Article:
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HJUHSD picks new superintendent

HANFORD — It was announced Tuesday that Dr. Victor Rosa has been selected as the next superintendent of Hanford Joint Union High School District.

Rosa will be taking over for current Superintendent William Fishbough, who announced his retirement in January after a 35-year career in education, including 13 years as superintendent of HJUHSD.

Karl Anderson, Board of Trustees president, announced Rosa’s selection in a memo on Tuesday.

Rosa has lived in Hanford nearly all of his entire life and attended Lakeside Elementary School from kindergarten through eighth grade before graduating from Hanford High School in 1992.

The son of Portuguese immigrants, he grew up on a small farm where he gained an appreciation for hard work and agriculture.

He continued his education at College of the Sequoias, California State University, Fresno, and Chapman University to obtain his bachelor’s and master’s degrees, as well as his teaching and administrative credentials.

Rosa then attended University of LaVerne, where he earned a doctorate in Organizational Leadership.

He has served the Lemoore Union High School District for the past 16 years as a high school English teacher, a high school principal and the last five years as assistant superintendent of Curriculum and Instruction.

“I am honored and humbled to have the opportunity to serve the school district and community that served me so well,” Rosa said. “I have worked my entire educational and professional career to prepare for this position and I will work hard every day to ensure that the students of HJUHSD are provided every opportunity for success, that all staff members are supported and that the beautiful community of Hanford, along with all of its schools, businesses and organizations are strong partners in educating our students.”

The Board of Trustees made its decision with input gathered from key stakeholder groups in the district regarding the qualities desired in the next district leader.

Based on feedback received from parents, staff and community members, Anderson said the board looked for someone who is a collaborative, energetic leader who values the district’s accomplishments and wants to continue its efforts to provide the quality education students deserve and families expect.

“After a rigorous screening and interview process, Victor was chosen as the best fit,” Anderson said in the memo. “The Board truly feels he is committed to the students, families, staff and community of Hanford Joint Union High School District. He will be an amazing addition to our currently exceptional staff and we are looking forward to having him as a part of our team.”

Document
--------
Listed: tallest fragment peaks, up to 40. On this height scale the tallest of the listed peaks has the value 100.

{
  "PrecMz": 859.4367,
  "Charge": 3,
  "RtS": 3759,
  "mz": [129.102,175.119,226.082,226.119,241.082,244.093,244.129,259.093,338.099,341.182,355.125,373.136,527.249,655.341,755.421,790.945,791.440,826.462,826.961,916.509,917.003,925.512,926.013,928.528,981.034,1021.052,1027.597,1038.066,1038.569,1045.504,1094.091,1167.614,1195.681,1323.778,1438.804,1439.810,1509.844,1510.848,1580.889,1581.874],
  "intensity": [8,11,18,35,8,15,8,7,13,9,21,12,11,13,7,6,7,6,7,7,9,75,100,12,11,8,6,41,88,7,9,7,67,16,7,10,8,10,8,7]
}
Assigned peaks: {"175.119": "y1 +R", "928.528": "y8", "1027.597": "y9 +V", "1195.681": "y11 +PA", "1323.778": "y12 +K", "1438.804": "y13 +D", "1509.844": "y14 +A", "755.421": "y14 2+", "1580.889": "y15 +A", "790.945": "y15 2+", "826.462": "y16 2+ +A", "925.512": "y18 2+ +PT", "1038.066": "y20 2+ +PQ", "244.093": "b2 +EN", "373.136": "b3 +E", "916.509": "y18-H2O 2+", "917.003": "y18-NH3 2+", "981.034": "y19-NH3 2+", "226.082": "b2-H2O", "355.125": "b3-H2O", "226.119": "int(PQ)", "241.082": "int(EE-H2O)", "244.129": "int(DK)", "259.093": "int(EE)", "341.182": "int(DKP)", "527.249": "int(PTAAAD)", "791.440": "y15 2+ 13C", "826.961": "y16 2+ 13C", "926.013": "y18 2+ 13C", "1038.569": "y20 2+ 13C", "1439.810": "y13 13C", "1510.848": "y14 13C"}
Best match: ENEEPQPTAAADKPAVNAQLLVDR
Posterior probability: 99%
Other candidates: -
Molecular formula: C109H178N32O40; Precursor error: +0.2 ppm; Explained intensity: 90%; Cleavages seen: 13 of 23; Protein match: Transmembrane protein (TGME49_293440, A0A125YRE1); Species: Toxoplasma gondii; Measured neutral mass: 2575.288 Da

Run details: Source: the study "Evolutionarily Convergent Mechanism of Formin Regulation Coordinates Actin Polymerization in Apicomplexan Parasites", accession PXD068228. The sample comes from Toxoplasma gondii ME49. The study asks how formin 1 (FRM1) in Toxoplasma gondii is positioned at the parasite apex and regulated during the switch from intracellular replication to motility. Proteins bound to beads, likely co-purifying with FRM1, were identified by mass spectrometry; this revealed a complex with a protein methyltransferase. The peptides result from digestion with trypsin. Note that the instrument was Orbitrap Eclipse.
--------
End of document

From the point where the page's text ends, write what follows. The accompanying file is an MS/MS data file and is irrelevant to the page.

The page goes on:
Anderson also said the board wanted to publicly thank Fishbough, who is set to retire in June.

“[Fishbough] has been a tremendous leader for our district. He has built an incredible team who truly cares about the success of the students and staff,” Anderson said. “We wish him well in his retirement.”

Peddlers Paradise to close amid owner's health troubles

HANFORD — A sign on the door of Peddlers Paradise in downtown Hanford reads, “Please keep praying for Renèe to walk again. Thank you.”

The owner of the consignment and antique shop, Renèe Perkins, has announced that business, which has been open at 209 N. Irwin St. for about three years will be closing.

The store's final day will be Saturday, April 20.  

“Everything is up in the air … and I don’t know what my future holds so I have to go out of business,” she said.

In August of last year, Perkins went into the hospital to treat a problem stemming from kidney stones. The problem persisted and complications occurred, resulting in an infection that left her in a coma for two weeks. Now with blood clots in her legs and a diagnosis of diverticulitis, she has also found herself bed-ridden, partially paralyzed from the ankles to her waist.

“You never say never. You’re supposed to stay positive, even though that’s hard for me to do. I get depressed and cry a lot,” she said, her voice shaky. “But there’s always hope.”

Doctors have told Perkins that it could take six months to recuperate – or maybe a year or more.   It’s also possible that recovery may never happen and she may be permanently paralyzed.

The store is currently open only three days a week — 1:30-5:30 p.m. Thursdays and Fridays and 10 a.m. to 5 p.m. Saturdays. Perkins’ husband, Tim, has been running the shop in her absence.

Tim retired from the Navy after serving for 21 years at the Naval Air Station in Lemoore, though he still currently works on the base while also managing the shop for his wife.

Getting away from his day job to oversee Peddlers Paradise has been costly for Tim, but with the last days of the business’ lease looming, everything must go. Perkins has decided not to renew her lease since her health leaves her future and her ability to effectively run a business in uncertain terms.

Renee first got into the world of business at the age of 12, going to flea markets with her mother. She took over her first store, New to You, in Hanford in the ‘80s and later opened 2nd Time Around in the Old Livery Stable Building, which she operated for 15 years.

After a cancer diagnosis “put her out of commission,” she was forced to close up shop.

After an eight year hiatus, during which her cancer went into remission, Perkins and her husband opened Peddlers Paradise in the summer of 2016.

Many items will be on sale throughout the closing. All of Perkins’ stock, including furniture will be 10-50 percent off.